This is the world that God comes into to make God’s presence known, and because the only thing we can “see” as children of this world is such “power” wielded in the sense that I have just described, we do not see God. Even when God is in our midst, nor do we accept God, because God simply isn’t behaving in the way we think God should behave as the “all powerful” one.

          No, instead God comes as a baby, born in a manger.  “The Word becomes flesh, and dwells among us.”

          And what is it that a baby does?

          Well, none of the things we expect of one who “gives power!”

          Babies don’t even have the power to control their own bowels, but they do have a peculiar kind of power.

          They have the power of relationship.

          They have the power to make our hearts melt, and our arms want to hold, and make our usual erudite utterances become all “sing-songy, baby wabie -e”

          “Who’s the precious one!   Who’s the little snookies?  Who looks just like his daddy!”

          This is the power of a baby, the power of Christmas, the power of the one who comes to take on flesh and dwell among us.

          And, John says, to those who receive the Word made flesh and who believe in his name, God gives —POWER.  

But it is this kind of power, not power such as the world recognizes or gives.

The Word made flesh give the power to connect and to love.

The power to hold and to be received.

The power to see potential, or likeness, or something that transcends the way we think of power in this world.

The power to become Children of God.

Oh, and it doesn’t happen the way that power as we think of it in this world asserts that it should, would normally happen.

You are born into it.. but not by blood!  It’s not about some birthright conferred, some special standing you have based on who you were descended from, or who you were connected to like a lineage.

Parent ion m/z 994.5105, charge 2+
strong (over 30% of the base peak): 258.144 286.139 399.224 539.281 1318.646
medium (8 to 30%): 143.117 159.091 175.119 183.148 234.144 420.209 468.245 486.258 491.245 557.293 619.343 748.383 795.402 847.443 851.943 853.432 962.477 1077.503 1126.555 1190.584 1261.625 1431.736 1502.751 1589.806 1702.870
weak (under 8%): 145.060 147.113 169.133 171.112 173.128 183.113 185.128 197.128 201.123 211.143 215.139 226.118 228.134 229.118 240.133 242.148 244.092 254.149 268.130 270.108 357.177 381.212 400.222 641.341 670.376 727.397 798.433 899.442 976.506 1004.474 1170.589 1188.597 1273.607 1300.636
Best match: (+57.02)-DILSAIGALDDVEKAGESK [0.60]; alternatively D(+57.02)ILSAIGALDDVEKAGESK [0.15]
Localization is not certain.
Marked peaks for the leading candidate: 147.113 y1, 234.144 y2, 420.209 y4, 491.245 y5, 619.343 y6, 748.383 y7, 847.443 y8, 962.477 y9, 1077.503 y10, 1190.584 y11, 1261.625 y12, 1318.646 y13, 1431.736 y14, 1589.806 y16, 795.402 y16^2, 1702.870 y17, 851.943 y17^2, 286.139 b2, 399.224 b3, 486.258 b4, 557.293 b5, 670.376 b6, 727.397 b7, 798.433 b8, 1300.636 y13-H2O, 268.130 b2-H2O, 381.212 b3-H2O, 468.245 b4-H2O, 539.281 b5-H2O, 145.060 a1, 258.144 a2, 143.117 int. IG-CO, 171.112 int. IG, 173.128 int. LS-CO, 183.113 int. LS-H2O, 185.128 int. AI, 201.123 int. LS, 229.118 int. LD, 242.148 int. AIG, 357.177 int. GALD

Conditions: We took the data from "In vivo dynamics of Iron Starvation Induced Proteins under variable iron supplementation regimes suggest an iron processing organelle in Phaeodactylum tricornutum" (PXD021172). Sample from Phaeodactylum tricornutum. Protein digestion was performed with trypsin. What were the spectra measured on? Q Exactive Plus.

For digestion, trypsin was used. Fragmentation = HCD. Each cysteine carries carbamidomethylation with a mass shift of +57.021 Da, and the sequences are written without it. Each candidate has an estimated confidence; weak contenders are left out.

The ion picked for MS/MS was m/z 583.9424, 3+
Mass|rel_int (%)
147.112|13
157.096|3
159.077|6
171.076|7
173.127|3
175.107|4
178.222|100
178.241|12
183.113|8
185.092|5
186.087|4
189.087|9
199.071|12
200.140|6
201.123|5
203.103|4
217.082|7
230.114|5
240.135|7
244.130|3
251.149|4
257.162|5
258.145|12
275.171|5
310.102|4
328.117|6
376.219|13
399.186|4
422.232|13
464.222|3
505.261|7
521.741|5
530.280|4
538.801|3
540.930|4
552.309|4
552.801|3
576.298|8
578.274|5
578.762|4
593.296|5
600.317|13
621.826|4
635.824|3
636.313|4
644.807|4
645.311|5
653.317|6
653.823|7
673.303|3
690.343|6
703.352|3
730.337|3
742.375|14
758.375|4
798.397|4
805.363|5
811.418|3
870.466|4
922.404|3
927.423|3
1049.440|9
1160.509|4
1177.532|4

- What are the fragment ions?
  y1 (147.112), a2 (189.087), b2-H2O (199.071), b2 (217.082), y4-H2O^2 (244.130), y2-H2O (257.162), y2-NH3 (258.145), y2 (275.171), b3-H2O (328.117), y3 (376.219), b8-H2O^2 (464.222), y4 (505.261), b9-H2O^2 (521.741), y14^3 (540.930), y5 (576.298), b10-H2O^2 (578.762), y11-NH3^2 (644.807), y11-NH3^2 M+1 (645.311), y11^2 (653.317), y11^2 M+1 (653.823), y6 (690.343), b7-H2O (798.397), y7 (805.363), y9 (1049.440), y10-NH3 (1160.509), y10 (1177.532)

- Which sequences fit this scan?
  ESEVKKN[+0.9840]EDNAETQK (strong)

This birth as a child of God is not a matter of the “will of the flesh”.  It’s not something you earn on your own or scrape and scrap to get the way you do power in this world, clawing over others to attain.

It’s not about the “will of man” – as if someone here declares you can have it, or decides you can have it, as if it is some favor to be conferred on to you, a title bestowed upon you because you are privileged in some way, different from everyone else.

No, becoming “Children of God” is strictly a matter of power freely given by God.  It is what God decides to do, and what you are left to recognize that you have!

God claims you, and what is left out of the picture entirely is any sense of this working the way power usually works in this world.

Which is, of course, again, why we miss it, why we can’t see it.

If you want to see who the Word becomes flesh, see and behold the gift of becoming a Child of God, then you look to Jesus!

If you want to claim this power freely given to be “Children of God,” then you model your own actions on the actions of Jesus, where you will see how this power is exercised.

John will then lift up seven “signs” of this power to become Children of God, in the actions of Jesus.   It is not that we “mirror” or “do what Jesus does” so much (none of us are turning water into wine or walking on water!)

No, instead look at what the signs that point to Jesus as the Word made Flesh’s concerns are in this world.

Look at where the power is made known, and what it is made known through, and how it claims people.